While the Williams Bookstore has its upsides, including a friendly and helpful sales staff, we believe that the bookstore’s corporate management fails to cater to the needs of the community and students for whom it was intended.
While the new bookstore is closer to the center of campus than Water Street Books and is therefore more convenient for purchasing or renting textbooks, it does not use its space efficiently. The space that the textbooks occupied at the beginning of the semester is currently empty. Instead, this space could be used to fill the lack of seating and working space throughout the rest of the bookstore. The bookstore was marketed as a place for students to work and collaborate, yet there is minimal space for such activities; the tables that are present are not conducive to group work. The bookstore also sells a large amount of College gear, which seems like an inefficient use of space, given the proximity of the better selection of gear at the Williams Shop up the street.
Additionally, the design of the bookstore was altered from original expectations. The children’s section, which was meant to help integrate the community with the College, was cut by 80 percent from the original planning phase. The general books section, which many feel is also insufficient for a bookstore, was cut by 50 percent, and is noticeably smaller than what was previously at the Water Street location. Importantly, the position of trade books manager position, which would supervise these areas, was never filled, leaving no one in particular responsible for solving these problems.
While the coffee shop at the bookstore is a Tunnel City offshoot, the original Tunnel location is directly across the street and has better facilities, in addition to a wider selection. The community expected the new coffee shop to have a different selection of lunch foods, like sandwiches, and beverages, yet instead got a watered-down version of the coffee shop across the street. Having additional food and beverage options would encourage people to spend more time at the bookstore, as they would not need to leave to eat a meal.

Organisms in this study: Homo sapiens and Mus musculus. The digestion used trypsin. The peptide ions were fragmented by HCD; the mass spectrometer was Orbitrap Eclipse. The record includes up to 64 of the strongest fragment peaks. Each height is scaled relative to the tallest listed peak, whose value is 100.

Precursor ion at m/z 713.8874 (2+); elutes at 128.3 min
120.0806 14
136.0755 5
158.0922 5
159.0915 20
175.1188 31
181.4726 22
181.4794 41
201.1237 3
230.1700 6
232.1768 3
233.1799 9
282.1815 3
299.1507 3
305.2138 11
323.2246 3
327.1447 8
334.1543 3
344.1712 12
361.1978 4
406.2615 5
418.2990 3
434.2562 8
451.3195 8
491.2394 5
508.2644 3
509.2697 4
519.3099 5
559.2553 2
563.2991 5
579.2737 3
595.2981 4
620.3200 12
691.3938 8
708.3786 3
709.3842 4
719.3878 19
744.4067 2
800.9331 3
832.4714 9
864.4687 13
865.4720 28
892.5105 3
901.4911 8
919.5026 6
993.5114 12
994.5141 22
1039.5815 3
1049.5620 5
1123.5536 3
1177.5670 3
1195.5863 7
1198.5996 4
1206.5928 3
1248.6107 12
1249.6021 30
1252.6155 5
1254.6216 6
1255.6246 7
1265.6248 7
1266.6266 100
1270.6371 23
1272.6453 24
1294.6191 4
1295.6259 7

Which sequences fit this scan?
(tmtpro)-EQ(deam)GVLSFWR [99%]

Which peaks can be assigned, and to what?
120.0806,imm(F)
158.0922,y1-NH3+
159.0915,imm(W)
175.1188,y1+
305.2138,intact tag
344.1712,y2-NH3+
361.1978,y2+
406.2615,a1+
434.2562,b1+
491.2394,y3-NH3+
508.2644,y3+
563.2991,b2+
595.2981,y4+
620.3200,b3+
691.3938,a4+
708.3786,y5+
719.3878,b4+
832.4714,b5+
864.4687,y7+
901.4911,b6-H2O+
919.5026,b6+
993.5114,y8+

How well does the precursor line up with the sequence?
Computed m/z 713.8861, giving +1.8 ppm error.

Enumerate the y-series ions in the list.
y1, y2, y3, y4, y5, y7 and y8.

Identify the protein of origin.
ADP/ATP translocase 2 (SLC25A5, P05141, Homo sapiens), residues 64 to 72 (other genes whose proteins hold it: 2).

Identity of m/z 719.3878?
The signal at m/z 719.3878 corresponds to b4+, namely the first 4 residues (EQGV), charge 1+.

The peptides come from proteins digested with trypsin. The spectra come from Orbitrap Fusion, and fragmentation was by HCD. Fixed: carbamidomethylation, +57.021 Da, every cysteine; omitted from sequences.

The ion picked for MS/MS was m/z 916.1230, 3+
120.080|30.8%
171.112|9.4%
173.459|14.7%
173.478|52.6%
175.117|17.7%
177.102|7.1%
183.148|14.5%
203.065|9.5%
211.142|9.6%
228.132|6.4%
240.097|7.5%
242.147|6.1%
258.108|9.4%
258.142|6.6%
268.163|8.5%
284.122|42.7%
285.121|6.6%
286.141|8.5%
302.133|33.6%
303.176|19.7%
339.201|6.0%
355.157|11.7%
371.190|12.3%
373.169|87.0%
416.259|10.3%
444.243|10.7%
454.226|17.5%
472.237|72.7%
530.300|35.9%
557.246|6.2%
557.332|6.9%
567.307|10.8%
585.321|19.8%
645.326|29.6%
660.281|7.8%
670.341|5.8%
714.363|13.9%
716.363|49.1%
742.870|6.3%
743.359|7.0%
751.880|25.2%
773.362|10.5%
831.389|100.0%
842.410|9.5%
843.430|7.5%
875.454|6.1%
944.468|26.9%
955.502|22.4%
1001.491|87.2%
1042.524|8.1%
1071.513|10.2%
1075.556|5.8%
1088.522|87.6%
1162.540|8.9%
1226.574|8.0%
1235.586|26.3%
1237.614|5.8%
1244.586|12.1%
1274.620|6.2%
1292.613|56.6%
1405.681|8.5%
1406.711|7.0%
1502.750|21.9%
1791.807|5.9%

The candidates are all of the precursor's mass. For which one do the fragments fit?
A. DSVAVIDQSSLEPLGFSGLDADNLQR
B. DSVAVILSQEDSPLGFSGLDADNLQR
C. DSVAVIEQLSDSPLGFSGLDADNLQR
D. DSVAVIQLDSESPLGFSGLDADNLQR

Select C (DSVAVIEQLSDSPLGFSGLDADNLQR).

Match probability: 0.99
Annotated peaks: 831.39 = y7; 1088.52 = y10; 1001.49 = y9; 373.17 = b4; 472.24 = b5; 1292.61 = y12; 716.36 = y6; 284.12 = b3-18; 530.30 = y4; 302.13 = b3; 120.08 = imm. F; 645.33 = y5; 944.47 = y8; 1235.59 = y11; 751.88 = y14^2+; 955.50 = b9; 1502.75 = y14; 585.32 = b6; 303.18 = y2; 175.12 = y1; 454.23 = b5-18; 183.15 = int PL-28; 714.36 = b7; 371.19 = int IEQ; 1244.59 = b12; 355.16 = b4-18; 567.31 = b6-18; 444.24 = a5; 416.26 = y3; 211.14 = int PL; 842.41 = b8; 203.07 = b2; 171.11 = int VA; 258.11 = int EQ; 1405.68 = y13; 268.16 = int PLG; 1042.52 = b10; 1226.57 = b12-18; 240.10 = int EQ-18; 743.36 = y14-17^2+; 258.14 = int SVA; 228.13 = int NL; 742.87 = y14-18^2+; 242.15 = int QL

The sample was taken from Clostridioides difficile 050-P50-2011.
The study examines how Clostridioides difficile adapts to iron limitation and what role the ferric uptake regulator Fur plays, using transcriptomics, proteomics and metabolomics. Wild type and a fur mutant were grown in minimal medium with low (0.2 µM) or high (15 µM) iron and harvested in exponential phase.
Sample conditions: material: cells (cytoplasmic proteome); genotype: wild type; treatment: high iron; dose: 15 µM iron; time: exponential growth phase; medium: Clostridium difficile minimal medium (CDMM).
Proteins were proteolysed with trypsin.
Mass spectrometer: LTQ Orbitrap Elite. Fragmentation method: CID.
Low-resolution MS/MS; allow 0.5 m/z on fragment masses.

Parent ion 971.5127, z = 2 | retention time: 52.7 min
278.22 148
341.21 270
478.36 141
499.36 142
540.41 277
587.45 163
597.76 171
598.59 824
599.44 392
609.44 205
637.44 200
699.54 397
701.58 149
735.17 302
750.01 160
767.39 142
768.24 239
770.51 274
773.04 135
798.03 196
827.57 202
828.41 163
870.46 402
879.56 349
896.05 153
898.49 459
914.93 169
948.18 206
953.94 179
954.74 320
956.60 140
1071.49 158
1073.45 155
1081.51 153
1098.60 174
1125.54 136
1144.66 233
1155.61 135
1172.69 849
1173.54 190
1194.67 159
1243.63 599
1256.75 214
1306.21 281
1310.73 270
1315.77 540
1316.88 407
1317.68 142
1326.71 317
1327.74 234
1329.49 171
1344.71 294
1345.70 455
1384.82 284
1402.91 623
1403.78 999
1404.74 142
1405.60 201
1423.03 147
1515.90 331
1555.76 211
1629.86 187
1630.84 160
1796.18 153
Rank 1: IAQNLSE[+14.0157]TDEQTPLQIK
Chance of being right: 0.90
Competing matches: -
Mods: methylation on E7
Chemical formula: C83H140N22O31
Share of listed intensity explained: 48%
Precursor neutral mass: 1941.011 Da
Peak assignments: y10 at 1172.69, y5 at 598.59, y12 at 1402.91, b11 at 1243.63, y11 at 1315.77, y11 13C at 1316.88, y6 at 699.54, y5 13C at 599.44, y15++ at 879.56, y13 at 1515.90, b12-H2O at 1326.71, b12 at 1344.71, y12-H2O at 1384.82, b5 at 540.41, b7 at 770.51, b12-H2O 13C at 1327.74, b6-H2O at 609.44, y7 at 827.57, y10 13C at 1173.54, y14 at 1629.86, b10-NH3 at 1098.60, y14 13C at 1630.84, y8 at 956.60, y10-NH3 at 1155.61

While the Tunnel City across from the bookstore closes at 6 p.m., its offshoot in the Williams Bookstore is open until 10 p.m. However, Tunnel City is not obligated to continue these extended hours after one year of operation. Therefore, the bookstore coffee shop could potentially close at an earlier hour in the future, as a result of decreased business during late night hours. The College should do everything within its power to ensure that the store and the coffee shop continue to remain open late.
The College Bookstore committee had plans to further integrate the bookstore with the student body, yet these ideas were not implemented. The committee suggested that work study be available to students in the bookstore, a proposition which was denied by Follett, the contractor that runs the bookstore. The committee also suggested that an internship at the bookstore be incorporated into the SPEC 21 program offered during Winter Study, but Follett postponed consideration of this idea.
For the bookstore to cater more towards the students and the College community it was intended to serve, we suggest that it fill the position of trade books manager so that the general books section can be overseen and improved. The College gear section should be replaced with books, new study spaces or other merchandise, such as what one would find at a convenience store. We commend the bookstore for selling simple toiletries, but argue that it would be beneficial for the bookstore to have a larger variety of affordable goods, especially since there is no longer a store that sells an adequate selection of items like this within walking distance of the College. The space that is used for textbooks for a small fraction of the year could also be replaced in the rest of the year with more study spaces that are more suited for work. The bookstore could also support local businesses by replacing the Tunnel portion of the store with a different company that would increase the number of food and beverage options available on Spring Street for students and the community. There are many opportunities to improve the space, and the College and Follett must collaborate to make the most of them.